OpenAI Allows you to Fine-Tune GPT3.5

OpenAI Allows you to Fine-Tune GPT3.5

Every time somebody asked us "What's that 'train' button" in our dashboard, we would tell them to simply ignore it and use vectorizing instead. Fine-tuning your own Machine Learning model to create a ChatGPT chatbot was simply never good enough.

I want to emphasize that 99% of our users still shouldn't bother about fine-tuning. First of all, it's ridiculously expensive compared to embeddings. Secondly it requires 100x as much training data, and for a Q&A chatbot, embeddings is superior 99 out of a 100 times. However, as of today users can actually fine-tune GPT3.5.

For extreme use cases, this is a very, very, very big deal. Previously the most powerful model you could fine-tune was davinci. GPT3.5 is easily 10x as powerful, probably 100x.

Use cases

This allows you to create your own machine learning model, hosted at OpenAI, that can answer questions without context data. First of all, this allows you to generate much longer content, in addition to allowing you to ask much longer questions. However, the most important part is that GPT3.5 if trained correctly actually outperforms GPT4 on certain tasks. This opens up a whole new range of use cases, such as for instance.

  • AI Expert Systems based upon mountains of training data, such as for instance every single lawsuite in your country, allowing it to answer much more accurately when asked legal questions.
  • Medical AI systems, allowing you to much more accurately diagnose patients based upon what they tell you about their symptoms.
  • Classifications of data into categories.
  • Etc, etc, etc

These are example use cases where their embeddings API simply won't be accurate enough. For the record, training your own model based upon data such as illustrated above, will probably cost you thousands of dollars - But at least now it is possible.

Basically, when you have "fuzzy logic" for correct answers, this might provide a better alternative for you than embeddings.

The difference between embeddings and fine-tuning

The key difference between using OpenAI's embeddings API and their fine-tuning features is that when you use embeddings, you actually know the answer to whatever question is being phrased, because you do a lookup into your own database for context data, and pass this to OpenAI together with the question, and instruct ChatGPT to answer the question given the specified context.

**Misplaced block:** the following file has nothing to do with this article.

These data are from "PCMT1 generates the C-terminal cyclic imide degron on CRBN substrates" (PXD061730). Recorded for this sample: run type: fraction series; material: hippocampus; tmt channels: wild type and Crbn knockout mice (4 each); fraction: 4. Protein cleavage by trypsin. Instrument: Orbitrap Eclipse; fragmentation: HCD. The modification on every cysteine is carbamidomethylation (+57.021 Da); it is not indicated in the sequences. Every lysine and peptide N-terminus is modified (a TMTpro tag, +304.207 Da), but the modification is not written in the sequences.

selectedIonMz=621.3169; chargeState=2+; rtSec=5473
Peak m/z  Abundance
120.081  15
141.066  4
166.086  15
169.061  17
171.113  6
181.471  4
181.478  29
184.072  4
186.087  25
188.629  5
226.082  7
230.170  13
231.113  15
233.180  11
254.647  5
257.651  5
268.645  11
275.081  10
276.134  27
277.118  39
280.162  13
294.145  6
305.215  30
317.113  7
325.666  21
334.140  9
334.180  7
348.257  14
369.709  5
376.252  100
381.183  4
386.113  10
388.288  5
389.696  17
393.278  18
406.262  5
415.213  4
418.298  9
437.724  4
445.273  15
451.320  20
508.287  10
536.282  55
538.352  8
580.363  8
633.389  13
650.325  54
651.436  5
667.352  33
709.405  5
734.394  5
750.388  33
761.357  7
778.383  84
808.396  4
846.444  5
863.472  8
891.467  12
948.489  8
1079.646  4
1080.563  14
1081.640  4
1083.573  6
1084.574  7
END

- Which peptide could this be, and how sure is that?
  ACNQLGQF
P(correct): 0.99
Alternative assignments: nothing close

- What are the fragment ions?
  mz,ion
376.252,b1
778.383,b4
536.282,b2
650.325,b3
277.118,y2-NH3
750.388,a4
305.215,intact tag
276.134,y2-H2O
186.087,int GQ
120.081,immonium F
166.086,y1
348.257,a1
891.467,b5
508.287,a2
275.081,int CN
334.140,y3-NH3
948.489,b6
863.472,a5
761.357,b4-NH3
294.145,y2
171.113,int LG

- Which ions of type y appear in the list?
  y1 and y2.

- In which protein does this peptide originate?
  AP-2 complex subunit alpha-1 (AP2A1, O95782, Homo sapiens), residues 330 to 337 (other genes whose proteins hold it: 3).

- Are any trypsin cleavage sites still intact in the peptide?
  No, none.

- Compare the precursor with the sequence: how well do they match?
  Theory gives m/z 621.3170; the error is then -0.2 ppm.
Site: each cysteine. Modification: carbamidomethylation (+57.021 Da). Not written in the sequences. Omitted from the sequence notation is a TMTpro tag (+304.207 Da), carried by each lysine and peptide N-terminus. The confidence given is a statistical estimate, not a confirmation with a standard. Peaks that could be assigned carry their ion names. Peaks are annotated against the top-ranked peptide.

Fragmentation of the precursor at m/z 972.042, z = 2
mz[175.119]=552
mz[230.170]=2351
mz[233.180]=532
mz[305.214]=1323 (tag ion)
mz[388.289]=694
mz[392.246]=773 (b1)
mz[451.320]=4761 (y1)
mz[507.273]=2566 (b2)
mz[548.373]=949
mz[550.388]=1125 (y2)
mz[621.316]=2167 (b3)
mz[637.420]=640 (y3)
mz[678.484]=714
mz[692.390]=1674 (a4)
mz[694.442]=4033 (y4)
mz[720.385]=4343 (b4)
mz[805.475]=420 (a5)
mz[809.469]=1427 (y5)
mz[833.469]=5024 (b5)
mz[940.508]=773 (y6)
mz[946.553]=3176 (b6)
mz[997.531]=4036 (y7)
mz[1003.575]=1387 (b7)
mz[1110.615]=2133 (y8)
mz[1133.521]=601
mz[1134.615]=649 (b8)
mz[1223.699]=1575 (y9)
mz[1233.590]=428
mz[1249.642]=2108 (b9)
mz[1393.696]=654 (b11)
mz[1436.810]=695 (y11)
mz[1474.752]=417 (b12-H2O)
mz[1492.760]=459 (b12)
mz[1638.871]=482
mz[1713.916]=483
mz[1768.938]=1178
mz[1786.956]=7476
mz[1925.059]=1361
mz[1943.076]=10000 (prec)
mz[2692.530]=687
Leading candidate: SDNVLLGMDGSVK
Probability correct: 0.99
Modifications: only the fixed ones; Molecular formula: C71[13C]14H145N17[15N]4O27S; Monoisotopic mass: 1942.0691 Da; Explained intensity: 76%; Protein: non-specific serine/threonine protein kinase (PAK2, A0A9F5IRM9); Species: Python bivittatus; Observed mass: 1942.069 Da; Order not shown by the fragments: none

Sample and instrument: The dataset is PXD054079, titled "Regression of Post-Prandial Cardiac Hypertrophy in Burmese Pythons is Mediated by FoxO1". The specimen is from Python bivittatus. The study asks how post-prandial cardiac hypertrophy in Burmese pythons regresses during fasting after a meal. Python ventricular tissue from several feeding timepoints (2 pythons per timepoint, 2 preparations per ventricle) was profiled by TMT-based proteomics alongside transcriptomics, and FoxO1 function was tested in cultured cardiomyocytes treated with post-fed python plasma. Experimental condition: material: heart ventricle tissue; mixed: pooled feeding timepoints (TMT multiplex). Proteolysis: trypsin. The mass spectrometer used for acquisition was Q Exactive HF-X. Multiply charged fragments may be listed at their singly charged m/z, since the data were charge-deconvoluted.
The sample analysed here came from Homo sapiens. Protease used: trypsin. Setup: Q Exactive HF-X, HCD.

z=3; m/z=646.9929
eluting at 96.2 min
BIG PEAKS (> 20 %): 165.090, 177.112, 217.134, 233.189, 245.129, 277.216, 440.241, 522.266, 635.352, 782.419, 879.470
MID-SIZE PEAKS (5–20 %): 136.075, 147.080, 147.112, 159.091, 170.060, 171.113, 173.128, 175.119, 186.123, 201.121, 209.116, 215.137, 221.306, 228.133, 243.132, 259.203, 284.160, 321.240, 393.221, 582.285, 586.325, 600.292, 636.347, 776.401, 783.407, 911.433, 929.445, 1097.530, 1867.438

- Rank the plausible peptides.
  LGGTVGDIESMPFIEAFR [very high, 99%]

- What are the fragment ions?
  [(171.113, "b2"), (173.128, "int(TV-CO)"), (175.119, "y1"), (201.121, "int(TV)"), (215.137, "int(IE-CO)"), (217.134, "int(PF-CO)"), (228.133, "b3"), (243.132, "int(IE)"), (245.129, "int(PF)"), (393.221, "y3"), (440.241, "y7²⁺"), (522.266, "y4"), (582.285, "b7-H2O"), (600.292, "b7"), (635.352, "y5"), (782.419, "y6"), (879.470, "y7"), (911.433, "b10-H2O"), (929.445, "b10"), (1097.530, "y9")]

When you use fine-tuning, you start out with an existing machine learning model, run through hundreds or thousands of back propagation sessions based upon your training-data, to modify the vectors. Fine-tuning gives you your own private Machine Learning model, with your own vectors, functioning as "your own private AI brain".

A fine-tuned GPT3.5-based model is like "your own private AI brain"

Another key difference is that when using embeddings AI hallucinations are ipso facto impossible - If you use OpenAI's embeddings API correctly. While when using fine-tuning, the machine learning model will "fill in the gaps", sometimes resulting in "AI hallucinations". This is why fine-tuning is better for "fuzzy logic" where you don't know the answers, because most of the time the fine-tuned machine learning model will "fill in the gaps" with correct information.

For 99% of our users we will still recommend using embeddings, but I need to emphasize, that as far as I know, we're actually the only ChatGPT chatbot vendor that I'm aware of that actually supports fine-tuning. If you know for a fact you need fine-tuning, we would love to hear from you - However, I need to emphasize, it will be expensive - But starting from today, we can now deliver fine-tuned machine learning models based upon ChatGPT version 3.5 😎

  • Contact us if you're interested in fine-tuning your own Machine Learning model based upon GPT3.5

Thomas Hansen

Thomas Hansen I am the CEO and Founder of AINIRO.IO, Ltd. I am a software developer with more than 25 years of experience. I write about Machine Learning, AI, and how to help organizations adopt said technologies. You can follow me on LinkedIn if you want to read more of what I write.

Published 23. Aug 2023